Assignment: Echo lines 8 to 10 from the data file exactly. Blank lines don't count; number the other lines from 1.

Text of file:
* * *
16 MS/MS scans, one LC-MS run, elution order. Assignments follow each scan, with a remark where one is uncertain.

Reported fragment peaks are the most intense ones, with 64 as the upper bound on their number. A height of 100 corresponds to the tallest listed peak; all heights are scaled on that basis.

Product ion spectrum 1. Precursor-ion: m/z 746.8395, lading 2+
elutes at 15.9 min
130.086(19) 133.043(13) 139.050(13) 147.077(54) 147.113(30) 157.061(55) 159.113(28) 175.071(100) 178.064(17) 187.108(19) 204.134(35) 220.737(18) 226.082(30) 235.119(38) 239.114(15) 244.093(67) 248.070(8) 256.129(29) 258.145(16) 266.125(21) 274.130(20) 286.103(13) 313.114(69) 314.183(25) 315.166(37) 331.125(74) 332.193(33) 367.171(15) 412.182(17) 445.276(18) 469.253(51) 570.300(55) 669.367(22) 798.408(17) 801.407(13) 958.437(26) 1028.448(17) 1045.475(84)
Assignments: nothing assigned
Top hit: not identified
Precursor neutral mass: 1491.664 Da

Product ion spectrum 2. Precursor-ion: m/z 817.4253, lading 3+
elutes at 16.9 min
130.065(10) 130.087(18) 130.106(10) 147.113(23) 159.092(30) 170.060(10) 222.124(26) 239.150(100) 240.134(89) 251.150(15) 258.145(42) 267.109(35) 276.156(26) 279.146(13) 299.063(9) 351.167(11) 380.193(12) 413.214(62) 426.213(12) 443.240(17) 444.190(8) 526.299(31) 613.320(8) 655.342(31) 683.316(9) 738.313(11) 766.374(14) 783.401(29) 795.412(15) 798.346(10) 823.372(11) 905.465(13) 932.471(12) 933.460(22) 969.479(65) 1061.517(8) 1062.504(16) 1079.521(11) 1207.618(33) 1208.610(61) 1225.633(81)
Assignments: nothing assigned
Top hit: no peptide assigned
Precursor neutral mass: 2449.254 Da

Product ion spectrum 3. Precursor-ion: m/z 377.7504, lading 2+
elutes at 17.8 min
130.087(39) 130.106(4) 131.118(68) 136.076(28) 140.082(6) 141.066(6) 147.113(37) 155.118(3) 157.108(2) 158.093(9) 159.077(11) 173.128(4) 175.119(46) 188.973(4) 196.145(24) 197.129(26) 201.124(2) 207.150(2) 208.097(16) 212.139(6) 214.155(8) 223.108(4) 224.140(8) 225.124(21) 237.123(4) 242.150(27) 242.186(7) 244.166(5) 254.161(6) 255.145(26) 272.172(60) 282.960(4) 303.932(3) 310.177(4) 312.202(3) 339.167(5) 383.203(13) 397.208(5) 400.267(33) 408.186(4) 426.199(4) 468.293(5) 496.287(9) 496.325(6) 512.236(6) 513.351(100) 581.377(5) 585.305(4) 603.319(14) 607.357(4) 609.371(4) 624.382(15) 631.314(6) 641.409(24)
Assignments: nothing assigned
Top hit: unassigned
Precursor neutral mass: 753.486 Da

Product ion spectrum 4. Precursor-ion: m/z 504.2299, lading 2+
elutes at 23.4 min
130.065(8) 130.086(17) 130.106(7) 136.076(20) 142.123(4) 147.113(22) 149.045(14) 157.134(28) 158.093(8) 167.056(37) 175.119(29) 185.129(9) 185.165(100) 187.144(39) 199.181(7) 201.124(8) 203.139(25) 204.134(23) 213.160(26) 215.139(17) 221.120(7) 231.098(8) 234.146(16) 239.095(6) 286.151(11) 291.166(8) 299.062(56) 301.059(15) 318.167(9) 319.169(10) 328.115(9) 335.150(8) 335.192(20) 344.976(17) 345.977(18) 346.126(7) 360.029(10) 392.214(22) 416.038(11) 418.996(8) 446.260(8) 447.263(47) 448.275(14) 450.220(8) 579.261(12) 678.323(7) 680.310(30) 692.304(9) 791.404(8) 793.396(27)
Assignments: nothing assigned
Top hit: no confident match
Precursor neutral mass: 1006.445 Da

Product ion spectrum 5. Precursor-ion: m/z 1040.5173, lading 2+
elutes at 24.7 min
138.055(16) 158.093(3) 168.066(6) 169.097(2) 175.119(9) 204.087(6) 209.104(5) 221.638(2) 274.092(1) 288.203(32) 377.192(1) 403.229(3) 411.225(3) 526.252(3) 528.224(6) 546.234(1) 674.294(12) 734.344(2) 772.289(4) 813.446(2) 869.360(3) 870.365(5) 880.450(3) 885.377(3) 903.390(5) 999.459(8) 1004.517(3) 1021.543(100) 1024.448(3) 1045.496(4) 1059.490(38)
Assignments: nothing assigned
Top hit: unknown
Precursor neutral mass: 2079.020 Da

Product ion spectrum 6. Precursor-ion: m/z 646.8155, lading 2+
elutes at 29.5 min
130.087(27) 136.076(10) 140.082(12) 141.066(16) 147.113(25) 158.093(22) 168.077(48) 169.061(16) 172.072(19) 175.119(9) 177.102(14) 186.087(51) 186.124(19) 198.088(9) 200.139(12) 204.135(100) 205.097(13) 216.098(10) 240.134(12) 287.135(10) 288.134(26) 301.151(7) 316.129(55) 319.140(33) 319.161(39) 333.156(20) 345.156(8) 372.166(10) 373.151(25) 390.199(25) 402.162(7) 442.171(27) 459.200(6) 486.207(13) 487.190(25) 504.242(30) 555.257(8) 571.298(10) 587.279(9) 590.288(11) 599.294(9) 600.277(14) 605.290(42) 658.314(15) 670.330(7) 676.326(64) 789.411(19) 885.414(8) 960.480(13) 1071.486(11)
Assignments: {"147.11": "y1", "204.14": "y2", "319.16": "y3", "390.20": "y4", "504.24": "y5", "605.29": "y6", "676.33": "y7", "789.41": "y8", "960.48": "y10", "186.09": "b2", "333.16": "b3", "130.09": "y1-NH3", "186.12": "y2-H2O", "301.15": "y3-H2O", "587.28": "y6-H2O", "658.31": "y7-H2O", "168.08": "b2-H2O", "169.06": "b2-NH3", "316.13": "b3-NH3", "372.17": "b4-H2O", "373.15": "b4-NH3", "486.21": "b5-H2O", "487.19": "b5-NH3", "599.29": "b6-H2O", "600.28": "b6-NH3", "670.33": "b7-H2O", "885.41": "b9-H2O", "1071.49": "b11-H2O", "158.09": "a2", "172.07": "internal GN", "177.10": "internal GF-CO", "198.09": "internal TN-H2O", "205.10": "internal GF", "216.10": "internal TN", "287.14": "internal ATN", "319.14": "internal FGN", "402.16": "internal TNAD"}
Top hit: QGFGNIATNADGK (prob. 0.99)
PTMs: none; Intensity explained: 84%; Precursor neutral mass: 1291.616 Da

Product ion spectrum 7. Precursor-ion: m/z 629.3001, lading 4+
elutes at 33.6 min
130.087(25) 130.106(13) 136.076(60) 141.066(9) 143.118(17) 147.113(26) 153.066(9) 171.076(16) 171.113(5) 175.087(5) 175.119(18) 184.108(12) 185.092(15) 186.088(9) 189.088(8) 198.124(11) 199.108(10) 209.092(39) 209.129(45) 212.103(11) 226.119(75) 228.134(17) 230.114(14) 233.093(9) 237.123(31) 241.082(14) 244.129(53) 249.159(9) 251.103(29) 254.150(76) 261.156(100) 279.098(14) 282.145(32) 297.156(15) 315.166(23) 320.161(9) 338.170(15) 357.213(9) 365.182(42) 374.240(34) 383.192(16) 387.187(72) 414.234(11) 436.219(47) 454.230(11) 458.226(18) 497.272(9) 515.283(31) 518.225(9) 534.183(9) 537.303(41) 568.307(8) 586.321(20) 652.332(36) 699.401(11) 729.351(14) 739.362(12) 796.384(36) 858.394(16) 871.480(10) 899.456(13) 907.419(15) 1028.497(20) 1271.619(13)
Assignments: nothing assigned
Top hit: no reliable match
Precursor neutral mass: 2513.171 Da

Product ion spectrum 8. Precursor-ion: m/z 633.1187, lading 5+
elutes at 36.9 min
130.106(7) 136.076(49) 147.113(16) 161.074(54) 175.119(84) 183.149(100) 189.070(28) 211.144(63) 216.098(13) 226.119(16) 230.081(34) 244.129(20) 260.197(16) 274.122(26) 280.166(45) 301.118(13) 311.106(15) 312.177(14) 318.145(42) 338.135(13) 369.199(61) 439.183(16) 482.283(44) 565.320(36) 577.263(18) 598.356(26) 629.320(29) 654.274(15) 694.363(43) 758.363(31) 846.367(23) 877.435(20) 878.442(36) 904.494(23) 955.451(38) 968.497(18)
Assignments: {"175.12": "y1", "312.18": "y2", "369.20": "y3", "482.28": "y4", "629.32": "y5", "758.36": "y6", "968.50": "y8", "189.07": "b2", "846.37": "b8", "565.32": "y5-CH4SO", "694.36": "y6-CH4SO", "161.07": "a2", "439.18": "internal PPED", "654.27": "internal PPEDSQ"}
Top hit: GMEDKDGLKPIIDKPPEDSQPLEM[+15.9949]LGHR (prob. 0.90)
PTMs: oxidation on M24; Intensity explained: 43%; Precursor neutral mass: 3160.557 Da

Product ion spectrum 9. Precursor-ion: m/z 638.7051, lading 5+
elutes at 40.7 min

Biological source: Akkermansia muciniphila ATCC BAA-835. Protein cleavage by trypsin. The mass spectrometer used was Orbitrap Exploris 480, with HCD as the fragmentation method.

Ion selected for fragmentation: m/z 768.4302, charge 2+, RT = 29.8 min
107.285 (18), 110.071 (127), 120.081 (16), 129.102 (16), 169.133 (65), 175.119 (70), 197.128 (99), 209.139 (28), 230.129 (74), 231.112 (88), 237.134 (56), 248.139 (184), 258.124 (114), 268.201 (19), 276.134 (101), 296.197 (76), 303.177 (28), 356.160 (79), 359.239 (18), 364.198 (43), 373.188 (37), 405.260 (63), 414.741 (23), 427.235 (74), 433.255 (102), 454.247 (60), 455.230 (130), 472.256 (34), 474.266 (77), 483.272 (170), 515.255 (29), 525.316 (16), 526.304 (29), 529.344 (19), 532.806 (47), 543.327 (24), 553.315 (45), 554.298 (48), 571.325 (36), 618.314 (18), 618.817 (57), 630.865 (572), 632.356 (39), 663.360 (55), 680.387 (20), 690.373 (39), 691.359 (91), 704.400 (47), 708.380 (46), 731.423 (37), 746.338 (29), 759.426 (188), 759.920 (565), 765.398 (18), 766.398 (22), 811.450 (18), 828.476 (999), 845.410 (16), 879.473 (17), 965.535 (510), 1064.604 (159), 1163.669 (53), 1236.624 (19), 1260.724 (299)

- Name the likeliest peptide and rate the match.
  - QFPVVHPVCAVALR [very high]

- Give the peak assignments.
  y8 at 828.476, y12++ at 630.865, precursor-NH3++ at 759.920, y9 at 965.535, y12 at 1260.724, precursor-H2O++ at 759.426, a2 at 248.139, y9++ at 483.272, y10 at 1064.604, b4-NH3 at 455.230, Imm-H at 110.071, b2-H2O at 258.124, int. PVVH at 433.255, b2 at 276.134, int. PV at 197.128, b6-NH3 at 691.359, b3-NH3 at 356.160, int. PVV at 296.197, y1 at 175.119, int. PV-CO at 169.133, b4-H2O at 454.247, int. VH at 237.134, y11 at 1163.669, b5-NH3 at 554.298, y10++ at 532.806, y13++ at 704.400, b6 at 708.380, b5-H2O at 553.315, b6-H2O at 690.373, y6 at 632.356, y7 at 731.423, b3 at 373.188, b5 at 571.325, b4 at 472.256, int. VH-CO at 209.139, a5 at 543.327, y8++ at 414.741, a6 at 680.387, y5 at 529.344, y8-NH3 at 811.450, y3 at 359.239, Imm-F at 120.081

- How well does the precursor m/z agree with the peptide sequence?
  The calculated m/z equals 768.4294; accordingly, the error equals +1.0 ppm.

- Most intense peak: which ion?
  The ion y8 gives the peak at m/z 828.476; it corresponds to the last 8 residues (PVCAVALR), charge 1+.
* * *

Precursor neutral mass: 1491.664 Da

Product ion spectrum 2. Precursor-ion: m/z 817.4253, lading 3+
elutes at 16.9 min